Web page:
This was a case discussed in a SME Tax Training two weeks back organized in DCCI, Dhulikhel in association with IRD, GIZ and ICAN. The SMEs selected for the training had turnover less than Rs. 5 million (we call them micro SME here). Mismatch is a buzzword among the tax payers these days. Businesses of all types are facing the issue, but the small tax payers are facing its ruth more than others. Any mismatch arising from attempted tax evasion by the tax payer is justified, but not all mismatches are intentional or part of tax avoidance scheme. The case above is a classic example arising from mala fide intention of an unknown party affecting the micro SME. Such cases cannot be prevented by just having fair books of accounts and transparent tax payment. Further, micro SME with few million turnover, lack technical capacity and financial resources to maintain a robust accounting system or pay for an accountant or advisor. So, how does a micro SME protect itself from mismatch issues arising out of third party’s fault?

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The TeliaSonera Deal- How Nepal can charge tax on indirect transfers?

Nepal Government has started discussing on how TeliaSonera can be charged to tax in Nepal for its deal with Axiata. Bizmandu reports that the government would proceed with collection of tax once official notification is received from NCell. We have seen in the first article how the proposed transaction does not fall within the ambit of current #Nepaltax provisions. So, is collection of tax so straightforward for the government? Questions that arise are:

  1. Is tax on indirect transfer of shares an international practice and will it be a possibility for Nepal Government to tax the transaction with or without amendment in the current law?
  2. Is there any provision in DTAT between Nepal and Norway that affects the outcome of this transaction?

This article discusses impact of Double Tax Avoidance Treaty between Nepal and Norway with reference to the fact that Reynolds Holdings Ltd. is owned by a company based in Norway. We will also look into recent development and international practices regarding indirect transfer of share.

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The TeliaSonera Deal- Does it result in Tax Evasion in Nepal?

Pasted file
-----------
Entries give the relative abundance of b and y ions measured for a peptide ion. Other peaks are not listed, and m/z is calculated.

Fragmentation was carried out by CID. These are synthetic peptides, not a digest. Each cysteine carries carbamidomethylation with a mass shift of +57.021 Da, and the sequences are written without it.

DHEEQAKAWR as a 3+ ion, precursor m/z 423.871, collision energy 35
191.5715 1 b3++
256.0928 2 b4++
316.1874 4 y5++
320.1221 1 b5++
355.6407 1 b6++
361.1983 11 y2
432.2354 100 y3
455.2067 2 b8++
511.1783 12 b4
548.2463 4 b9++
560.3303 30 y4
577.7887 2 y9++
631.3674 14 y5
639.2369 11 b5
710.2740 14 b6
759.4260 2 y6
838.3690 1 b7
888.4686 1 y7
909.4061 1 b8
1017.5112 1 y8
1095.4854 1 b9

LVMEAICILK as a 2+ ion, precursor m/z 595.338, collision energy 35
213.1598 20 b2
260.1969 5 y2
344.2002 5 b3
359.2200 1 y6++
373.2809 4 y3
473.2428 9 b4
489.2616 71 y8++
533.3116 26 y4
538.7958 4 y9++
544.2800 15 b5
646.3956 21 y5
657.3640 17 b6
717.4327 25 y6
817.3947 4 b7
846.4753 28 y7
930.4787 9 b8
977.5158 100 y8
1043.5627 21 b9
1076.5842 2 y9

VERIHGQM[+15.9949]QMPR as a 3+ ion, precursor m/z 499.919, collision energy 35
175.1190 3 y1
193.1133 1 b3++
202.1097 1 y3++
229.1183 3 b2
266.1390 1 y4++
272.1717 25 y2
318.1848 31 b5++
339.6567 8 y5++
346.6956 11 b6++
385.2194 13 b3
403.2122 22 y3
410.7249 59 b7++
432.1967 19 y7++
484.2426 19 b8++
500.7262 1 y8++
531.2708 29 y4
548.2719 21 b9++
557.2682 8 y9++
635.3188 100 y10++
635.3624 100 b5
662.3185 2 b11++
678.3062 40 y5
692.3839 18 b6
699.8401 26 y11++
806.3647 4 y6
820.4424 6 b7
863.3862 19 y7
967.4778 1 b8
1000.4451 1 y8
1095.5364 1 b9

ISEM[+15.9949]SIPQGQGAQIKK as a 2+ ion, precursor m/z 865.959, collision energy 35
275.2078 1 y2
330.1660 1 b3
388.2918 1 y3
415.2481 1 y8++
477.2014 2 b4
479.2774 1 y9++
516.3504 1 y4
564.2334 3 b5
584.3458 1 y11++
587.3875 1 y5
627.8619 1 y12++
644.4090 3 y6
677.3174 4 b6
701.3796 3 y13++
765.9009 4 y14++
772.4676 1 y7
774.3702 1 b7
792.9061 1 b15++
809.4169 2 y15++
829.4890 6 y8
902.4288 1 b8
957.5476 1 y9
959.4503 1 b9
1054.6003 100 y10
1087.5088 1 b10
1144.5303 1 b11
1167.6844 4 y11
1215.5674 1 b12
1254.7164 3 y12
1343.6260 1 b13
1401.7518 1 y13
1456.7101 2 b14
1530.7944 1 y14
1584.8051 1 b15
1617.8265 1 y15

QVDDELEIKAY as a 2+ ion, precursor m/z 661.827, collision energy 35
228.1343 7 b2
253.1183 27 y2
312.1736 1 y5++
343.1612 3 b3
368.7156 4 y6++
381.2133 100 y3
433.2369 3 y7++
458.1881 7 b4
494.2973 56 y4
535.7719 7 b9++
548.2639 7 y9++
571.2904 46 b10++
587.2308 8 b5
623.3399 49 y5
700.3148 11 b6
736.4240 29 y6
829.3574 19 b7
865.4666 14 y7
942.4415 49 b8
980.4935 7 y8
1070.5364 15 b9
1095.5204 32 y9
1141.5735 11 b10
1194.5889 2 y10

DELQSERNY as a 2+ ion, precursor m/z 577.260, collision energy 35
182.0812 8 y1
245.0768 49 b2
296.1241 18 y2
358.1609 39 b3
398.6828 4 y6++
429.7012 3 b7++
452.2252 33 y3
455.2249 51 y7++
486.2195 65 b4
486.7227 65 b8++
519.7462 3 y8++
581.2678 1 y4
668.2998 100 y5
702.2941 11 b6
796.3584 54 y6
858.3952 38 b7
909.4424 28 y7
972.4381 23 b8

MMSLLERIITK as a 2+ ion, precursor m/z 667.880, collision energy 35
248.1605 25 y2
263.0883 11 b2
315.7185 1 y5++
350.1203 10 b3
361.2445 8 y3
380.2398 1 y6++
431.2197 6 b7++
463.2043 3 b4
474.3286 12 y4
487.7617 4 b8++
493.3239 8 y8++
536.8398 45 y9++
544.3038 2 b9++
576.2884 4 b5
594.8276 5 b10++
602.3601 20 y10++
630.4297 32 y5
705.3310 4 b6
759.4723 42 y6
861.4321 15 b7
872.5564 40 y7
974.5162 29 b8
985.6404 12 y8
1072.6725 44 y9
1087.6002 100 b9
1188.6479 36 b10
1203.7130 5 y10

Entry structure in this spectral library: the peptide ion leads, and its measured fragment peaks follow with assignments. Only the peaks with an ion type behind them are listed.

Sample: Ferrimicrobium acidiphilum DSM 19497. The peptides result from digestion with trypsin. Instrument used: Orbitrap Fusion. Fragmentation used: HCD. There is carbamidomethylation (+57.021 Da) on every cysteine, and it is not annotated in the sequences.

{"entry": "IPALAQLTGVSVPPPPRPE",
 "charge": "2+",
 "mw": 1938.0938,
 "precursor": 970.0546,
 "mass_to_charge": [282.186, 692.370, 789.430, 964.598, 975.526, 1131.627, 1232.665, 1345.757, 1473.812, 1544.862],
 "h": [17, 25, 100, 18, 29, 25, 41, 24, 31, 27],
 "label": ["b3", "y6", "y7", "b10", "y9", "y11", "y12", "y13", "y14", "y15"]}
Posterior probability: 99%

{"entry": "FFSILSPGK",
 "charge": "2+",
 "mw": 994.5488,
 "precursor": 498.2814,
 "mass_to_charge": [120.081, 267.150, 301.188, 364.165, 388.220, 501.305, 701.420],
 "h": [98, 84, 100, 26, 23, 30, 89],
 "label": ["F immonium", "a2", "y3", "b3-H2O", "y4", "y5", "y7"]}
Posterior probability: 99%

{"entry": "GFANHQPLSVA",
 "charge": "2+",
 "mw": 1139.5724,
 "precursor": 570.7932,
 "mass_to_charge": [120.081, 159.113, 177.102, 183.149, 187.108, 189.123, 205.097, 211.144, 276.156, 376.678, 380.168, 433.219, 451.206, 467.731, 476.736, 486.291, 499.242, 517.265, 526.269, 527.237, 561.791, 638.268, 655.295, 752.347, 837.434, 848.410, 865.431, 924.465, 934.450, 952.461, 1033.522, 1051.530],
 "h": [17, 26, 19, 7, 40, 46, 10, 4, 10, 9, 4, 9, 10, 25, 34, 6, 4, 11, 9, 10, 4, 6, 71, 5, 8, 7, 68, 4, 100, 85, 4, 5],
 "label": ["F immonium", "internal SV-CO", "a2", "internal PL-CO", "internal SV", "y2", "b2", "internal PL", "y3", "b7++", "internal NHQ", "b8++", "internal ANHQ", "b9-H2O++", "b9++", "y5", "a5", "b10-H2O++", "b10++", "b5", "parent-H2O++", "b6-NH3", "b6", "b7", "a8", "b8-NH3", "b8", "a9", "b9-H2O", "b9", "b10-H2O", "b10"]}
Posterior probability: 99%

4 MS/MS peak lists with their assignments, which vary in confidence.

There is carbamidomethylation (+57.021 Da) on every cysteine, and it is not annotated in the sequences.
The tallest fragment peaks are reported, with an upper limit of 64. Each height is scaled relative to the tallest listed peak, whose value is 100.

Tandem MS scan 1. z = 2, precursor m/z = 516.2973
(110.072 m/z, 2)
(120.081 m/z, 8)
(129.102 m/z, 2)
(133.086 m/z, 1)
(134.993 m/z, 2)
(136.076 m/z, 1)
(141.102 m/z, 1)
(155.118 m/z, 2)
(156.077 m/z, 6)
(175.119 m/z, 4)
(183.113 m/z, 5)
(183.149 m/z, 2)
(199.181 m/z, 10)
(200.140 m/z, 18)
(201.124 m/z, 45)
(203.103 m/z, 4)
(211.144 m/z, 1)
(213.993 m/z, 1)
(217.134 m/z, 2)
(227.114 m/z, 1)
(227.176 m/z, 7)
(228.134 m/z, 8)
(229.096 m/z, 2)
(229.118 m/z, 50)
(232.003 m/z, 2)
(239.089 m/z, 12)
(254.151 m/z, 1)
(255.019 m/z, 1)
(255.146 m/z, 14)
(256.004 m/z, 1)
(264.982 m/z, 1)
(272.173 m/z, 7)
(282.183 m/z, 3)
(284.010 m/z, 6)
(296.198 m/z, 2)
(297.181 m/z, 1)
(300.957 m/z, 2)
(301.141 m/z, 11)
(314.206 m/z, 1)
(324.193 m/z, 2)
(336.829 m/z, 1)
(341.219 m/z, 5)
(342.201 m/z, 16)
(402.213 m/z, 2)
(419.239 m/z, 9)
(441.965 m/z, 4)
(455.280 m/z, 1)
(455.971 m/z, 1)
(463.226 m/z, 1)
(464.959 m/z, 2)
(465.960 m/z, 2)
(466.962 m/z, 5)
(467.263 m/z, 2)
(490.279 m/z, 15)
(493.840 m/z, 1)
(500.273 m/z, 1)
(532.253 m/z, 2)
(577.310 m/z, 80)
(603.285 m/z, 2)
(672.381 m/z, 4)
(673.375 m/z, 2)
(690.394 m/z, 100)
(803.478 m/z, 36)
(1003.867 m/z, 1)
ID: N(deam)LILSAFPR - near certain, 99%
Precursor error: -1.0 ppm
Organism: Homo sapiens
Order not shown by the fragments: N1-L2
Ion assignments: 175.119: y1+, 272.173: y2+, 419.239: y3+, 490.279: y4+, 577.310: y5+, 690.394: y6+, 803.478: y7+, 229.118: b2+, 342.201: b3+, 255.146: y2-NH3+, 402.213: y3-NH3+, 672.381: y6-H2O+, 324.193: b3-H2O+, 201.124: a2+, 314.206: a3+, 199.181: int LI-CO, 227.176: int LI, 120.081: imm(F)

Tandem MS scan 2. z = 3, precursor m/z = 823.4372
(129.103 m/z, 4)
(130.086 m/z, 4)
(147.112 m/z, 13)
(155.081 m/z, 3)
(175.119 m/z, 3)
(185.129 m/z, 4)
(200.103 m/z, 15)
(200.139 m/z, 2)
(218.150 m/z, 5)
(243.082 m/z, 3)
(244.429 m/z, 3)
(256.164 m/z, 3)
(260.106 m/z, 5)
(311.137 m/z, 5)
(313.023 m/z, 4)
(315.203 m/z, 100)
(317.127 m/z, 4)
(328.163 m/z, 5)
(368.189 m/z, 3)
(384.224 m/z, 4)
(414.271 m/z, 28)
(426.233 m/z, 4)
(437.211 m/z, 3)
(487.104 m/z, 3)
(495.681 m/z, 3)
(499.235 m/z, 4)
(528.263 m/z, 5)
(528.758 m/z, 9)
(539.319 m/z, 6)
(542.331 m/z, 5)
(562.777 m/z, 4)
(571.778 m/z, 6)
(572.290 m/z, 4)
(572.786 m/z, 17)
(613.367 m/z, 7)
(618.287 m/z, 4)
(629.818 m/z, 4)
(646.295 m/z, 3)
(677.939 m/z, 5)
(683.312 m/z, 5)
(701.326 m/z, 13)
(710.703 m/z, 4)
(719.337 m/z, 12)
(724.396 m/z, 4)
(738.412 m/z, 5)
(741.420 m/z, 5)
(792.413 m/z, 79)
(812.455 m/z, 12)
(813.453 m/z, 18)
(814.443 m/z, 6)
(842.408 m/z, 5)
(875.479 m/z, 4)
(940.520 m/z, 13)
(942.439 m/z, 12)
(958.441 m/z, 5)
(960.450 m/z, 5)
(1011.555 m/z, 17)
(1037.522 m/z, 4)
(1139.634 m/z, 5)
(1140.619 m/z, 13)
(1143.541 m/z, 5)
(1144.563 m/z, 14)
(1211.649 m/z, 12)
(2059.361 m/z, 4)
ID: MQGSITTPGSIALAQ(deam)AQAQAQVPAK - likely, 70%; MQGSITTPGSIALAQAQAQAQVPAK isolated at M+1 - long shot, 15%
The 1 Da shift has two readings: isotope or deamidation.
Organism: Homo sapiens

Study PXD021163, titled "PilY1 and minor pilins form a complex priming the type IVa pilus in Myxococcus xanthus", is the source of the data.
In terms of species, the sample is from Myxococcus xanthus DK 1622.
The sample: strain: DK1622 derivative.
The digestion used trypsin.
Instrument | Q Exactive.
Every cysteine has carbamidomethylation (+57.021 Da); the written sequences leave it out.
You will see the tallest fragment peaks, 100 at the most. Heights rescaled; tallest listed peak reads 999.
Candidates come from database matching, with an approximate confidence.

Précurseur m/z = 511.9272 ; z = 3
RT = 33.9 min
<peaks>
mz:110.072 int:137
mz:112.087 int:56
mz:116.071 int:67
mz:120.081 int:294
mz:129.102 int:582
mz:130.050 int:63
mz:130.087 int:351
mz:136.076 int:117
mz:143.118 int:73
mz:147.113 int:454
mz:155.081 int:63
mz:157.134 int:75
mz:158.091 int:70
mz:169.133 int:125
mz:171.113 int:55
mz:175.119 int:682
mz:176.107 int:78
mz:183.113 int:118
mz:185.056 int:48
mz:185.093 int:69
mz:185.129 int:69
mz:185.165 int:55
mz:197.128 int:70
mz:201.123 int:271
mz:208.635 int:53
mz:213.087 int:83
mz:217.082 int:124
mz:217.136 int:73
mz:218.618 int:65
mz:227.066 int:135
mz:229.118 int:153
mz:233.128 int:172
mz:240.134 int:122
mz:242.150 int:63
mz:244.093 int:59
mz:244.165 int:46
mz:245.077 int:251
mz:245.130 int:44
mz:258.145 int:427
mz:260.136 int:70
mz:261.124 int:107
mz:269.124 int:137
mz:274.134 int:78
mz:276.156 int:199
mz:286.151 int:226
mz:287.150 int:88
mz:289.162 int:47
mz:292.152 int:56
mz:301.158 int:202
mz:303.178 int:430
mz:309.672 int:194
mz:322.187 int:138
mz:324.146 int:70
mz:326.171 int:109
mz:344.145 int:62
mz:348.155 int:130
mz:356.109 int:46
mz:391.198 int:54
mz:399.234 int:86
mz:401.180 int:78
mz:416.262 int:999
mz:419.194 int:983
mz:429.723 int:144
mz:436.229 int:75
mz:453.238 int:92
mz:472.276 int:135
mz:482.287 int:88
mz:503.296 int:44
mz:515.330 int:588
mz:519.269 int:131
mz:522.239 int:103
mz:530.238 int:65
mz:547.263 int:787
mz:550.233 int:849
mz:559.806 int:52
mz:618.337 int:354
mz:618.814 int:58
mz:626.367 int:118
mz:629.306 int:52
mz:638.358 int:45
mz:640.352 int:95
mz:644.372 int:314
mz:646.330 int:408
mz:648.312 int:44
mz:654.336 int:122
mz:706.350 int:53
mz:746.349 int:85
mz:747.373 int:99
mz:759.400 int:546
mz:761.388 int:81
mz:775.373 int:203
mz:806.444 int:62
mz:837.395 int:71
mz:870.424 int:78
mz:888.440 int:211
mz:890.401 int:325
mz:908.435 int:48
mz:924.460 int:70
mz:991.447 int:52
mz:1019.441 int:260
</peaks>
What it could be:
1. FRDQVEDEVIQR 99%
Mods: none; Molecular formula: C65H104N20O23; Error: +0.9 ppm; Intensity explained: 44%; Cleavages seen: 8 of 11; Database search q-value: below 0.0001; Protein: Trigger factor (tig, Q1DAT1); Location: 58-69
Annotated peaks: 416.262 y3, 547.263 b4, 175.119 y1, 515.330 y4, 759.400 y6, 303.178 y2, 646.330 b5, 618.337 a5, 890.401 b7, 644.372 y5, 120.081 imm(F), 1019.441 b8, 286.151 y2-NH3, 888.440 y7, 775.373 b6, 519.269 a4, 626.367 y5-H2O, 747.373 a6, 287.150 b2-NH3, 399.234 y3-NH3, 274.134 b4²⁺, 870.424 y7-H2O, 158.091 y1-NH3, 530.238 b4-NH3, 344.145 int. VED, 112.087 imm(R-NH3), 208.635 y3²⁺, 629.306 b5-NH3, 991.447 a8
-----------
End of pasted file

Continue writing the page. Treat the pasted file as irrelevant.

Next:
Once the news of TeliaSonera selling its stake in NCell floated in media, concerns have been raised on taxability of the proposed transactions as per Nepalese Tax Law.  TeliaSonera in its official press release stated that “TeliaSonera has agreed to sell its 60.4 percent ownership in the Nepalese operator Ncell to Axiata, one of Asia’s largest telecommunication groups, for USD 1,030 million on a cash and debt free basis. At the same time, TeliaSonera will dissolve its economic interests in the 20 percent local ownership and receives approximately USD 48 million”.

This is one of the biggest deals in Nepalese corporate history, and analysts predict that a deal of such quantum is not expected at least in the next 10 years. With such a huge value in stake, it is obvious that questions are being raised on whether the deal being structured outside Nepal is an attempt to avoid tax on Nepal and if Nepalese tax authority can use existing provisions to bring the transaction into Nepalese tax bracket. Bizmandu, in its article details out the structure of holding of TeliaSonera, but gives an impression that this is “Tax Evasion” and the Nepalese tax authority can impose tax on the transaction, the way Vodafone case was dealt with in India.

This article analyzes the taxability of proposed transaction in Nepal, the similarity and differences with Rs. 20,000 crores Vodafone case of India and current loopholes in the Nepal tax law that should be addressed.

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Who should file income tax return?

Filing income tax return is a citizen’s moral and social obligation. If you are required to file tax return, but haven’t done so, you might face legal consequences for non-compliance. Our income tax law is based on self assessment system and so any person liable to pay tax in Nepal is required to calculate his tax liability and deposit tax. This is one of the prime responsibilities of a person earning taxable income.  Continue reading